A review ordered by the International Criminal Court’s chief prosecutor into the failed case against Kenyan President Uhuru Kenyatta put the blame Tuesday on the “autocratic” leadership of her predecessor.
The probe conducted by three independent experts said then prosecutor Luis Moreno-Ocampo pushed ahead with the Kenya case despite problems with evidence and accused him of “angry, threatening” reactions when staff disagreed with him.
The war crimes court based in The Hague had put Kenyatta and his vice president William Ruto on trial for orchestrating political violence that left over 1,200 dead after elections in 2007.
Charges were dropped against both leaders in 2014 by current ICC chief prosecutor Fatou Bensouda, who at the time blamed a relentless campaign of victim intimidation.
Argentinian Moreno-Ocampo’s “leadership could best be categorized as autocratic,” said the review by experts in prosecuting war crimes and crimes against humanity.
He created a culture that the ICC “must go forward with the Kenya cases… regardless of the evidentiary insufficiencies, and that any other view was disloyal.”
A statement by Moreno-Ocampo also released by the ICC said the probe had not interviewed him and contained “unfounded personal attacks”.
The review also found the ICC had underestimated the ability of “powerful, sophisticated, well-funded and organised” suspects to undermine the prosecution’s evidence.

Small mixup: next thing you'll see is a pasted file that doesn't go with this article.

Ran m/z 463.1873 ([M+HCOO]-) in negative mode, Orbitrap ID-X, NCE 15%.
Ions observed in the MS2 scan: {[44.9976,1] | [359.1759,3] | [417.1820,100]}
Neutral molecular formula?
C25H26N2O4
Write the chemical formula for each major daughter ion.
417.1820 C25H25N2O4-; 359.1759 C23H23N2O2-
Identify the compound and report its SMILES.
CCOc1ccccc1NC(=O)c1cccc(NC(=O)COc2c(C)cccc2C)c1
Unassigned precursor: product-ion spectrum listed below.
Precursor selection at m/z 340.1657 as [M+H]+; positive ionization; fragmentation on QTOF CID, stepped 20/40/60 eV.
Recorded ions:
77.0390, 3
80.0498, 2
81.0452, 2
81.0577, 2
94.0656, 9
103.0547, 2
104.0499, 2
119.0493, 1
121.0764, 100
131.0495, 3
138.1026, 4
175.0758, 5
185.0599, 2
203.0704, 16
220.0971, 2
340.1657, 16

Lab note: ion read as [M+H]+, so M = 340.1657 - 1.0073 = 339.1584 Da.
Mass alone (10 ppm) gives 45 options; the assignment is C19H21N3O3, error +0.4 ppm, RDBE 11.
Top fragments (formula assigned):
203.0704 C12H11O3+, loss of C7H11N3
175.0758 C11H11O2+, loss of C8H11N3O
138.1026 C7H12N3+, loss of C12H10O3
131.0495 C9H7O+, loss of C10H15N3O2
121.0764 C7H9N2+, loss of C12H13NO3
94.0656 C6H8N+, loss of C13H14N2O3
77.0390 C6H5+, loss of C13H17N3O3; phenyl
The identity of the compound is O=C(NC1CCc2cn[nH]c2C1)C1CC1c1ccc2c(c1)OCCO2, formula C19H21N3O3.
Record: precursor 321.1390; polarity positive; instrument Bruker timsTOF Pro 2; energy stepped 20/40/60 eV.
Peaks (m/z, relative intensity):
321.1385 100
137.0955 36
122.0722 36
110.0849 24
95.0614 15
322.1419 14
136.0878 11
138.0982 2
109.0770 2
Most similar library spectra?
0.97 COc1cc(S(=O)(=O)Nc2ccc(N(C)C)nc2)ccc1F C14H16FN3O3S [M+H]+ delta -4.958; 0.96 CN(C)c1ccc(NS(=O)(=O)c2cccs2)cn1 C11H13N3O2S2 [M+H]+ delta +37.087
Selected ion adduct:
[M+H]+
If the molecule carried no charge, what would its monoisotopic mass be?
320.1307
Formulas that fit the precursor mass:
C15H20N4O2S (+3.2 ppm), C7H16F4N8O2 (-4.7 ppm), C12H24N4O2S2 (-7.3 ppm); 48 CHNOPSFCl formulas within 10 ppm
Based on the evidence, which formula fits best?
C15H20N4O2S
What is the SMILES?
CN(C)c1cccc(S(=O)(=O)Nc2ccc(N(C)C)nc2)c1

Staff at the ICC prosecutor’s office at the time were furthermore not up to the job, the review said, adding that there were “too many staff positions being filled by individuals who did not have the requisite experience and skill sets.”
Bensouda, who released the report on Tuesday, said her office had learned lessons from the episode. The report said working practices had improved since the Gambian took over in 2012.
The ICC and the prosecutor’s office in particular have faced criticism after a number of cases including former Ivorian president Laurent Gbabo collapsed. It has also come under fire for mainly targeting African suspects.
Set up in 2002, the ICC is the world’s only permanent, independent tribunal that deals with the worst crimes including genocide, war crimes and crimes against humanity.